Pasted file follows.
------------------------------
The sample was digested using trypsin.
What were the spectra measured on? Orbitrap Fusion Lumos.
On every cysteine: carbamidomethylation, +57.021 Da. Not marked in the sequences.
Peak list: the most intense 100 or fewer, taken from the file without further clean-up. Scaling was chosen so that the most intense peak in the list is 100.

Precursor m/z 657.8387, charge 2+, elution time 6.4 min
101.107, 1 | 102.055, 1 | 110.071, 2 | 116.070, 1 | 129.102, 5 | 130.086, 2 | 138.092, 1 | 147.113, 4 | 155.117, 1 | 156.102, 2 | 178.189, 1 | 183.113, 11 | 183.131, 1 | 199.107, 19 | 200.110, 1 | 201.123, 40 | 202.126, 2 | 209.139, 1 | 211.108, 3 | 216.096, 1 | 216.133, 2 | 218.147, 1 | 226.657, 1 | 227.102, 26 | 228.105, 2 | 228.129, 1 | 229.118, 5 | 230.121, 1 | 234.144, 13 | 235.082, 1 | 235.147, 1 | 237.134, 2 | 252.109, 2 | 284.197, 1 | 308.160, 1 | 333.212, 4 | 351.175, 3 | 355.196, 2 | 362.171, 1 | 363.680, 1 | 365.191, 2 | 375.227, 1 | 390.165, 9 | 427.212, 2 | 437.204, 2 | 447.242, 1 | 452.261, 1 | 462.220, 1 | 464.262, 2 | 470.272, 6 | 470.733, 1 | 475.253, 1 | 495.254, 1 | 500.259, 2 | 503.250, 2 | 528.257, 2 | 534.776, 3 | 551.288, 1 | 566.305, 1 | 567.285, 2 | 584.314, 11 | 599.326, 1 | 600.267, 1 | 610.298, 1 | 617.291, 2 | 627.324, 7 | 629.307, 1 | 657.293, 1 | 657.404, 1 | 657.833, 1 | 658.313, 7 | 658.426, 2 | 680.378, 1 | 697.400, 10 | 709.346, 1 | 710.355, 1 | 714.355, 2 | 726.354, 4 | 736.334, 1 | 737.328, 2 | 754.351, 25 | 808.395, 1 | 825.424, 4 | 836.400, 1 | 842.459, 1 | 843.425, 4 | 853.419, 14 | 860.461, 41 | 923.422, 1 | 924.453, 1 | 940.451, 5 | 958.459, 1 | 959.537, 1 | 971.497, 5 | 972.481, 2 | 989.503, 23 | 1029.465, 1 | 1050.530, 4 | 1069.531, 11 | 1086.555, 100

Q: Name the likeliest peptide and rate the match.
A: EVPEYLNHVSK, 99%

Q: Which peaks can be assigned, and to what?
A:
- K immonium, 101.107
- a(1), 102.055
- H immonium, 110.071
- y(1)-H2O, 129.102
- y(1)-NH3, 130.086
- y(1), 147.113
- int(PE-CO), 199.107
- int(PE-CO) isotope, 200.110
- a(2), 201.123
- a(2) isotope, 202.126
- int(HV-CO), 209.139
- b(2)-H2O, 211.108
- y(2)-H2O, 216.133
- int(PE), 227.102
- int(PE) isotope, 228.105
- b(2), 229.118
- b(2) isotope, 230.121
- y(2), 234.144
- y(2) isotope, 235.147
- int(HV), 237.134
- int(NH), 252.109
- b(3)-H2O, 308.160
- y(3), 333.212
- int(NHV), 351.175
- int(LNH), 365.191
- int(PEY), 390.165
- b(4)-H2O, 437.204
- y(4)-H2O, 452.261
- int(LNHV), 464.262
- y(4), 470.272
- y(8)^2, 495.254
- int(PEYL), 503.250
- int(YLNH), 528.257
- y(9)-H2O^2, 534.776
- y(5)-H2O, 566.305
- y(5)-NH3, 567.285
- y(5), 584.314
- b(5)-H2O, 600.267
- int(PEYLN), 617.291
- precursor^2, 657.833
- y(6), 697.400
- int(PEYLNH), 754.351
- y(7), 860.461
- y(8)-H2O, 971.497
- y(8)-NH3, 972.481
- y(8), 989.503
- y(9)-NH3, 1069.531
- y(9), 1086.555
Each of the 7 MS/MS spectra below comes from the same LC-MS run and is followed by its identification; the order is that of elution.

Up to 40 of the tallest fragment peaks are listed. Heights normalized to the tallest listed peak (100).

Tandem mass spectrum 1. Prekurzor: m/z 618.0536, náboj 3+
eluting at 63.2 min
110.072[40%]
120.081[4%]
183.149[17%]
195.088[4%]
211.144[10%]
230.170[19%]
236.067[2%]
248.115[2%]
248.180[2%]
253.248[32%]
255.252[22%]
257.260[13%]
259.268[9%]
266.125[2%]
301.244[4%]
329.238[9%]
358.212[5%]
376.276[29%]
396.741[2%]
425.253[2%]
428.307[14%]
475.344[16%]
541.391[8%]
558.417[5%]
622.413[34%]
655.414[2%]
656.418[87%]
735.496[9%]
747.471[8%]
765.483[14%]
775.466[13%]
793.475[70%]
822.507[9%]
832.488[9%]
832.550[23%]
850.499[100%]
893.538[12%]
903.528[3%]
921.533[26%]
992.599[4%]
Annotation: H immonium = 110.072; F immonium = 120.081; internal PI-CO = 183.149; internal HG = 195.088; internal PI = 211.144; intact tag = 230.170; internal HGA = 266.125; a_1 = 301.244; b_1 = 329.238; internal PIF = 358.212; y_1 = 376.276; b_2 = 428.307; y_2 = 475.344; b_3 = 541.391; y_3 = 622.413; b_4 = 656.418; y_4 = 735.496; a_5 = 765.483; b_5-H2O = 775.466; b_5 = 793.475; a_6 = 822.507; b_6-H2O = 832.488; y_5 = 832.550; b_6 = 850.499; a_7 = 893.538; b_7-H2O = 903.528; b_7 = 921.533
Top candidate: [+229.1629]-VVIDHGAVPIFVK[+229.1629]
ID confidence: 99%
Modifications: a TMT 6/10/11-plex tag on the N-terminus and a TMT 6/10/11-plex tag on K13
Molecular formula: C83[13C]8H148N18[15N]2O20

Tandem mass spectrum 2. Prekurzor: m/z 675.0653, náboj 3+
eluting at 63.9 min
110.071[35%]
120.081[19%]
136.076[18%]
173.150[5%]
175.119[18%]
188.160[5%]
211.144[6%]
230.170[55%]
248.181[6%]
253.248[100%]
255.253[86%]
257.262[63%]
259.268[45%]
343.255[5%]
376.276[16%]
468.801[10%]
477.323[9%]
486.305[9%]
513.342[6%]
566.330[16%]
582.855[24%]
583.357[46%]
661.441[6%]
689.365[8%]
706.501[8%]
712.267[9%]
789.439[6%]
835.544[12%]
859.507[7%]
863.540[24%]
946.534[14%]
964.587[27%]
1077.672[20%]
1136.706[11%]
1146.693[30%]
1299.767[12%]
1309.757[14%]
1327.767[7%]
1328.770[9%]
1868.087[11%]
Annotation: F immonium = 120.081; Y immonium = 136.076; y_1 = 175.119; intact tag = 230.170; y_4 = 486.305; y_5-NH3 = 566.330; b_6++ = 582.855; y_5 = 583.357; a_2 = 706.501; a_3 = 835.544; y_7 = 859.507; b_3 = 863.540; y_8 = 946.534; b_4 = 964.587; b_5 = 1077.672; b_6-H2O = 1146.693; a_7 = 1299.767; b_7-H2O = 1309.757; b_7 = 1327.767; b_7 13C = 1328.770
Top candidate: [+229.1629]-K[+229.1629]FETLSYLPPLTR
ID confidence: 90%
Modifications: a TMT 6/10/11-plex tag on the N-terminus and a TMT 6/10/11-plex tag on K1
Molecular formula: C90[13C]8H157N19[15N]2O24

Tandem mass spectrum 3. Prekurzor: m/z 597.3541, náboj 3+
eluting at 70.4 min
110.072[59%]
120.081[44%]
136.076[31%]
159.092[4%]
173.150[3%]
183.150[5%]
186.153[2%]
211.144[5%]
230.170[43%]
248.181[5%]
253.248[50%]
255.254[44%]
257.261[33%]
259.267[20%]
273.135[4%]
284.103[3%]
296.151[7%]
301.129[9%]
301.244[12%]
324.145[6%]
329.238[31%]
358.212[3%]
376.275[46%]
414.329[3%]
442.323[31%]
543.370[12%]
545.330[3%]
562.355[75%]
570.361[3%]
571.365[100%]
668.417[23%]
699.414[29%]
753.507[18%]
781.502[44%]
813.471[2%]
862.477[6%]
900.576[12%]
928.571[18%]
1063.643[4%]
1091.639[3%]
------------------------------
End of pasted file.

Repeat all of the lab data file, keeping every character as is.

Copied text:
The sample was digested using trypsin.
What were the spectra measured on? Orbitrap Fusion Lumos.
On every cysteine: carbamidomethylation, +57.021 Da. Not marked in the sequences.
Peak list: the most intense 100 or fewer, taken from the file without further clean-up. Scaling was chosen so that the most intense peak in the list is 100.

Precursor m/z 657.8387, charge 2+, elution time 6.4 min
101.107, 1 | 102.055, 1 | 110.071, 2 | 116.070, 1 | 129.102, 5 | 130.086, 2 | 138.092, 1 | 147.113, 4 | 155.117, 1 | 156.102, 2 | 178.189, 1 | 183.113, 11 | 183.131, 1 | 199.107, 19 | 200.110, 1 | 201.123, 40 | 202.126, 2 | 209.139, 1 | 211.108, 3 | 216.096, 1 | 216.133, 2 | 218.147, 1 | 226.657, 1 | 227.102, 26 | 228.105, 2 | 228.129, 1 | 229.118, 5 | 230.121, 1 | 234.144, 13 | 235.082, 1 | 235.147, 1 | 237.134, 2 | 252.109, 2 | 284.197, 1 | 308.160, 1 | 333.212, 4 | 351.175, 3 | 355.196, 2 | 362.171, 1 | 363.680, 1 | 365.191, 2 | 375.227, 1 | 390.165, 9 | 427.212, 2 | 437.204, 2 | 447.242, 1 | 452.261, 1 | 462.220, 1 | 464.262, 2 | 470.272, 6 | 470.733, 1 | 475.253, 1 | 495.254, 1 | 500.259, 2 | 503.250, 2 | 528.257, 2 | 534.776, 3 | 551.288, 1 | 566.305, 1 | 567.285, 2 | 584.314, 11 | 599.326, 1 | 600.267, 1 | 610.298, 1 | 617.291, 2 | 627.324, 7 | 629.307, 1 | 657.293, 1 | 657.404, 1 | 657.833, 1 | 658.313, 7 | 658.426, 2 | 680.378, 1 | 697.400, 10 | 709.346, 1 | 710.355, 1 | 714.355, 2 | 726.354, 4 | 736.334, 1 | 737.328, 2 | 754.351, 25 | 808.395, 1 | 825.424, 4 | 836.400, 1 | 842.459, 1 | 843.425, 4 | 853.419, 14 | 860.461, 41 | 923.422, 1 | 924.453, 1 | 940.451, 5 | 958.459, 1 | 959.537, 1 | 971.497, 5 | 972.481, 2 | 989.503, 23 | 1029.465, 1 | 1050.530, 4 | 1069.531, 11 | 1086.555, 100

Q: Name the likeliest peptide and rate the match.
A: EVPEYLNHVSK, 99%

Q: Which peaks can be assigned, and to what?
A:
- K immonium, 101.107
- a(1), 102.055
- H immonium, 110.071
- y(1)-H2O, 129.102
- y(1)-NH3, 130.086
- y(1), 147.113
- int(PE-CO), 199.107
- int(PE-CO) isotope, 200.110
- a(2), 201.123
- a(2) isotope, 202.126
- int(HV-CO), 209.139
- b(2)-H2O, 211.108
- y(2)-H2O, 216.133
- int(PE), 227.102
- int(PE) isotope, 228.105
- b(2), 229.118
- b(2) isotope, 230.121
- y(2), 234.144
- y(2) isotope, 235.147
- int(HV), 237.134
- int(NH), 252.109
- b(3)-H2O, 308.160
- y(3), 333.212
- int(NHV), 351.175
- int(LNH), 365.191
- int(PEY), 390.165
- b(4)-H2O, 437.204
- y(4)-H2O, 452.261
- int(LNHV), 464.262
- y(4), 470.272
- y(8)^2, 495.254
- int(PEYL), 503.250
- int(YLNH), 528.257
- y(9)-H2O^2, 534.776
- y(5)-H2O, 566.305
- y(5)-NH3, 567.285
- y(5), 584.314
- b(5)-H2O, 600.267
- int(PEYLN), 617.291
- precursor^2, 657.833
- y(6), 697.400
- int(PEYLNH), 754.351
- y(7), 860.461
- y(8)-H2O, 971.497
- y(8)-NH3, 972.481
- y(8), 989.503
- y(9)-NH3, 1069.531
- y(9), 1086.555
Each of the 7 MS/MS spectra below comes from the same LC-MS run and is followed by its identification; the order is that of elution.

Up to 40 of the tallest fragment peaks are listed. Heights normalized to the tallest listed peak (100).

Tandem mass spectrum 1. Prekurzor: m/z 618.0536, náboj 3+
eluting at 63.2 min
110.072[40%]
120.081[4%]
183.149[17%]
195.088[4%]
211.144[10%]
230.170[19%]
236.067[2%]
248.115[2%]
248.180[2%]
253.248[32%]
255.252[22%]
257.260[13%]
259.268[9%]
266.125[2%]
301.244[4%]
329.238[9%]
358.212[5%]
376.276[29%]
396.741[2%]
425.253[2%]
428.307[14%]
475.344[16%]
541.391[8%]
558.417[5%]
622.413[34%]
655.414[2%]
656.418[87%]
735.496[9%]
747.471[8%]
765.483[14%]
775.466[13%]
793.475[70%]
822.507[9%]
832.488[9%]
832.550[23%]
850.499[100%]
893.538[12%]
903.528[3%]
921.533[26%]
992.599[4%]
Annotation: H immonium = 110.072; F immonium = 120.081; internal PI-CO = 183.149; internal HG = 195.088; internal PI = 211.144; intact tag = 230.170; internal HGA = 266.125; a_1 = 301.244; b_1 = 329.238; internal PIF = 358.212; y_1 = 376.276; b_2 = 428.307; y_2 = 475.344; b_3 = 541.391; y_3 = 622.413; b_4 = 656.418; y_4 = 735.496; a_5 = 765.483; b_5-H2O = 775.466; b_5 = 793.475; a_6 = 822.507; b_6-H2O = 832.488; y_5 = 832.550; b_6 = 850.499; a_7 = 893.538; b_7-H2O = 903.528; b_7 = 921.533
Top candidate: [+229.1629]-VVIDHGAVPIFVK[+229.1629]
ID confidence: 99%
Modifications: a TMT 6/10/11-plex tag on the N-terminus and a TMT 6/10/11-plex tag on K13
Molecular formula: C83[13C]8H148N18[15N]2O20

Tandem mass spectrum 2. Prekurzor: m/z 675.0653, náboj 3+
eluting at 63.9 min
110.071[35%]
120.081[19%]
136.076[18%]
173.150[5%]
175.119[18%]
188.160[5%]
211.144[6%]
230.170[55%]
248.181[6%]
253.248[100%]
255.253[86%]
257.262[63%]
259.268[45%]
343.255[5%]
376.276[16%]
468.801[10%]
477.323[9%]
486.305[9%]
513.342[6%]
566.330[16%]
582.855[24%]
583.357[46%]
661.441[6%]
689.365[8%]
706.501[8%]
712.267[9%]
789.439[6%]
835.544[12%]
859.507[7%]
863.540[24%]
946.534[14%]
964.587[27%]
1077.672[20%]
1136.706[11%]
1146.693[30%]
1299.767[12%]
1309.757[14%]
1327.767[7%]
1328.770[9%]
1868.087[11%]
Annotation: F immonium = 120.081; Y immonium = 136.076; y_1 = 175.119; intact tag = 230.170; y_4 = 486.305; y_5-NH3 = 566.330; b_6++ = 582.855; y_5 = 583.357; a_2 = 706.501; a_3 = 835.544; y_7 = 859.507; b_3 = 863.540; y_8 = 946.534; b_4 = 964.587; b_5 = 1077.672; b_6-H2O = 1146.693; a_7 = 1299.767; b_7-H2O = 1309.757; b_7 = 1327.767; b_7 13C = 1328.770
Top candidate: [+229.1629]-K[+229.1629]FETLSYLPPLTR
ID confidence: 90%
Modifications: a TMT 6/10/11-plex tag on the N-terminus and a TMT 6/10/11-plex tag on K1
Molecular formula: C90[13C]8H157N19[15N]2O24

Tandem mass spectrum 3. Prekurzor: m/z 597.3541, náboj 3+
eluting at 70.4 min
110.072[59%]
120.081[44%]
136.076[31%]
159.092[4%]
173.150[3%]
183.150[5%]
186.153[2%]
211.144[5%]
230.170[43%]
248.181[5%]
253.248[50%]
255.254[44%]
257.261[33%]
259.267[20%]
273.135[4%]
284.103[3%]
296.151[7%]
301.129[9%]
301.244[12%]
324.145[6%]
329.238[31%]
358.212[3%]
376.275[46%]
414.329[3%]
442.323[31%]
543.370[12%]
545.330[3%]
562.355[75%]
570.361[3%]
571.365[100%]
668.417[23%]
699.414[29%]
753.507[18%]
781.502[44%]
813.471[2%]
862.477[6%]
900.576[12%]
928.571[18%]
1063.643[4%]
1091.639[3%]